Inside A Museum Director’s Artful Living-Dining Room
Kelvin Browne, the director of the Gardiner Museum, tell us why this is his favorite room.
“Because most everything I own has a story associated with it, our living-dining room is like a novel. The plot unfolds with an assortment of furniture and art purchased with my husband, lawyer Michael Allen, for homes we’ve had over 28 years. The move four years ago from a larger apartment to here anticipates, as we meander toward retirement, increased time at our place in Cape Cod and somewhere warm in the winters.
It’s a one-bedroom apartment, less than 600 square feet, and the only place I’ve lived where I needed to measure everything and use a floor plan to make stuff fit. Nothing was bought specifically for it — it’s all recycled. It’s fascinating how pieces change in a new scale context. However, a worry about it being claustrophobic has morphed to acceptance of its coziness, and so we entertain — four guests at time.”
“The vintage waterfall coffee table designed by Angelo Cortesi for Fiam Italia can barely contain all the “smalls” we’ve purchased over the years, especially from the Gardiner Museum Shop. There was scarcely room in the apartment for the 17th-century shutter from a Mogul palace (left) bought in Annapolis Royal, Nova Scotia, that we had mounted on a plinth.”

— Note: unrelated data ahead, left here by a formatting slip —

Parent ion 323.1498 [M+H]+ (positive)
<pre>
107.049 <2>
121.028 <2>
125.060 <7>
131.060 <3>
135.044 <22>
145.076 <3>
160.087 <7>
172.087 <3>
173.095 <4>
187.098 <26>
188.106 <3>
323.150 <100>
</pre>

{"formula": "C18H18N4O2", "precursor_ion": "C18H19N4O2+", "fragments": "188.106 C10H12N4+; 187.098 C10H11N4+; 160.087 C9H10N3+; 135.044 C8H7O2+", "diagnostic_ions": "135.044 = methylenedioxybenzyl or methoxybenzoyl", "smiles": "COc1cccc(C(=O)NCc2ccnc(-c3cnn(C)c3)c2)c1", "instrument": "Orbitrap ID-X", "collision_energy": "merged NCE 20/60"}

“Here is a closer look at the hand-forged garden cultivator, which delivers pleasantly creepy horror movie quality.”
“I like using large-scale or boldly colored objects in smaller spaces for dramatic impact; the charcoal drawing and antique rug balance the powerful, panoramic view of Toronto.”
“The 18th-century fauteuil, upholstered in distressed silk velvet, was one of the first purchases Michael and I made together and is next to one of a pair of Sonus Faber speakers that are a marvel of craftsmanship. Our toy poodle, Wolsey, approves of it, too.”
“A custom-made credenza designed by architect Andrew Jones sits below a photograph by Toronto artist Daniel Ehrenworth and is used to display a pair of Venetian glass lamps, four Ming miniatures and a 200 BC Han amphora. There are usually lots of white orchids, too.”
“These four Ming dynasty terracotta figures are likely 16th century. My fascination with Chinese antiquities started 20 years ago when Michael and I first visited Hong Kong.”
“The Qing dynasty parrots seem to be living in the bamboo grove depicted on the 18th-century Japanese screen behind them, and this feeling continues with sensuously shaped vintage chairs and industrial-style bronze candlesticks.”